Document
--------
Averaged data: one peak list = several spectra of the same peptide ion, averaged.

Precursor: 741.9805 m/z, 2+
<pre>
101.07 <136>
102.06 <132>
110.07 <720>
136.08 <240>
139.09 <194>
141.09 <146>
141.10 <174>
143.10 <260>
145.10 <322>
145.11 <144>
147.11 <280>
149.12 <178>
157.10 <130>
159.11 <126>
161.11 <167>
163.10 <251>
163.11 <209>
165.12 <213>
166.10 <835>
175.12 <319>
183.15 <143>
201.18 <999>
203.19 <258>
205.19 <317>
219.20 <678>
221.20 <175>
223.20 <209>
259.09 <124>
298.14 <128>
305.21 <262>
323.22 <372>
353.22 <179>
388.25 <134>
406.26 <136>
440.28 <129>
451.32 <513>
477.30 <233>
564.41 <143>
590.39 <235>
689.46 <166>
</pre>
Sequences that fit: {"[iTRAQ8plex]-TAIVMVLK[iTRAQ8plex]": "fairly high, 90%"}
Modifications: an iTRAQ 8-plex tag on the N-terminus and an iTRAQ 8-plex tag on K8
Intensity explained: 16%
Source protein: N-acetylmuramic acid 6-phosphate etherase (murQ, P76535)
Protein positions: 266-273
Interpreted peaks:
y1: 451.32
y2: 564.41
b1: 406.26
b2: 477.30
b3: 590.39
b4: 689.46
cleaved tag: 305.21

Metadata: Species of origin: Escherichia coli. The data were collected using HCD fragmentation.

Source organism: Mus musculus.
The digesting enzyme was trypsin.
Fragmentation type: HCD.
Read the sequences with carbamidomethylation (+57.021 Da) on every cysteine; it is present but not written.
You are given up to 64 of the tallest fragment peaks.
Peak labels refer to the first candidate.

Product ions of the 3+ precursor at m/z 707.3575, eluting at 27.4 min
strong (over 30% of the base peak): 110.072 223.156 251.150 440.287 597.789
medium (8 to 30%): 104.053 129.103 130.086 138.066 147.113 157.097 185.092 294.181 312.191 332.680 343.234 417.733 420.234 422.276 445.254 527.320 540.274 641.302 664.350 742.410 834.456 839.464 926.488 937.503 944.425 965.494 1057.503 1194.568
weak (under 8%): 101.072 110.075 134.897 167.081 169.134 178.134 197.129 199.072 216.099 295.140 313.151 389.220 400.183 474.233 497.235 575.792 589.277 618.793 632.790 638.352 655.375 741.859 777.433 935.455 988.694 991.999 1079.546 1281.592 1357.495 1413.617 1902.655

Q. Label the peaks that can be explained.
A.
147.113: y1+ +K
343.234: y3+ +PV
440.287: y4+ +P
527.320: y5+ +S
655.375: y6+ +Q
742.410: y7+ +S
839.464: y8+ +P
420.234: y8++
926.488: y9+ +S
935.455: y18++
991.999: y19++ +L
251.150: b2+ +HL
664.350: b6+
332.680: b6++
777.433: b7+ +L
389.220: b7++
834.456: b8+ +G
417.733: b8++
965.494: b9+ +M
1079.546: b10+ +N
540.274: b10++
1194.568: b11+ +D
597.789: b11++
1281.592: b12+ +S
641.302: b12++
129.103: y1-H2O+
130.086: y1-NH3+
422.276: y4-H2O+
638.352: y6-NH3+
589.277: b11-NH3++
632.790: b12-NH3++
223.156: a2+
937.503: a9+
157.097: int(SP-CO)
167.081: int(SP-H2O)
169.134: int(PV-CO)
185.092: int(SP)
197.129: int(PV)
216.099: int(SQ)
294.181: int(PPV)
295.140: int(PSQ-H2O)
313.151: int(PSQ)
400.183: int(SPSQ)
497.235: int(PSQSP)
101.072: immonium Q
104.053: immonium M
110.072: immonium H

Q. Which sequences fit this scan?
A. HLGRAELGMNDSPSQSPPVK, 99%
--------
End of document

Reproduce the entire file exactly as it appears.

Averaged data: one peak list = several spectra of the same peptide ion, averaged.

Precursor: 741.9805 m/z, 2+
<pre>
101.07 <136>
102.06 <132>
110.07 <720>
136.08 <240>
139.09 <194>
141.09 <146>
141.10 <174>
143.10 <260>
145.10 <322>
145.11 <144>
147.11 <280>
149.12 <178>
157.10 <130>
159.11 <126>
161.11 <167>
163.10 <251>
163.11 <209>
165.12 <213>
166.10 <835>
175.12 <319>
183.15 <143>
201.18 <999>
203.19 <258>
205.19 <317>
219.20 <678>
221.20 <175>
223.20 <209>
259.09 <124>
298.14 <128>
305.21 <262>
323.22 <372>
353.22 <179>
388.25 <134>
406.26 <136>
440.28 <129>
451.32 <513>
477.30 <233>
564.41 <143>
590.39 <235>
689.46 <166>
</pre>
Sequences that fit: {"[iTRAQ8plex]-TAIVMVLK[iTRAQ8plex]": "fairly high, 90%"}
Modifications: an iTRAQ 8-plex tag on the N-terminus and an iTRAQ 8-plex tag on K8
Intensity explained: 16%
Source protein: N-acetylmuramic acid 6-phosphate etherase (murQ, P76535)
Protein positions: 266-273
Interpreted peaks:
y1: 451.32
y2: 564.41
b1: 406.26
b2: 477.30
b3: 590.39
b4: 689.46
cleaved tag: 305.21

Metadata: Species of origin: Escherichia coli. The data were collected using HCD fragmentation.

Source organism: Mus musculus.
The digesting enzyme was trypsin.
Fragmentation type: HCD.
Read the sequences with carbamidomethylation (+57.021 Da) on every cysteine; it is present but not written.
You are given up to 64 of the tallest fragment peaks.
Peak labels refer to the first candidate.

Product ions of the 3+ precursor at m/z 707.3575, eluting at 27.4 min
strong (over 30% of the base peak): 110.072 223.156 251.150 440.287 597.789
medium (8 to 30%): 104.053 129.103 130.086 138.066 147.113 157.097 185.092 294.181 312.191 332.680 343.234 417.733 420.234 422.276 445.254 527.320 540.274 641.302 664.350 742.410 834.456 839.464 926.488 937.503 944.425 965.494 1057.503 1194.568
weak (under 8%): 101.072 110.075 134.897 167.081 169.134 178.134 197.129 199.072 216.099 295.140 313.151 389.220 400.183 474.233 497.235 575.792 589.277 618.793 632.790 638.352 655.375 741.859 777.433 935.455 988.694 991.999 1079.546 1281.592 1357.495 1413.617 1902.655

Q. Label the peaks that can be explained.
A.
147.113: y1+ +K
343.234: y3+ +PV
440.287: y4+ +P
527.320: y5+ +S
655.375: y6+ +Q
742.410: y7+ +S
839.464: y8+ +P
420.234: y8++
926.488: y9+ +S
935.455: y18++
991.999: y19++ +L
251.150: b2+ +HL
664.350: b6+
332.680: b6++
777.433: b7+ +L
389.220: b7++
834.456: b8+ +G
417.733: b8++
965.494: b9+ +M
1079.546: b10+ +N
540.274: b10++
1194.568: b11+ +D
597.789: b11++
1281.592: b12+ +S
641.302: b12++
129.103: y1-H2O+
130.086: y1-NH3+
422.276: y4-H2O+
638.352: y6-NH3+
589.277: b11-NH3++
632.790: b12-NH3++
223.156: a2+
937.503: a9+
157.097: int(SP-CO)
167.081: int(SP-H2O)
169.134: int(PV-CO)
185.092: int(SP)
197.129: int(PV)
216.099: int(SQ)
294.181: int(PPV)
295.140: int(PSQ-H2O)
313.151: int(PSQ)
400.183: int(SPSQ)
497.235: int(PSQSP)
101.072: immonium Q
104.053: immonium M
110.072: immonium H

Q. Which sequences fit this scan?
A. HLGRAELGMNDSPSQSPPVK, 99%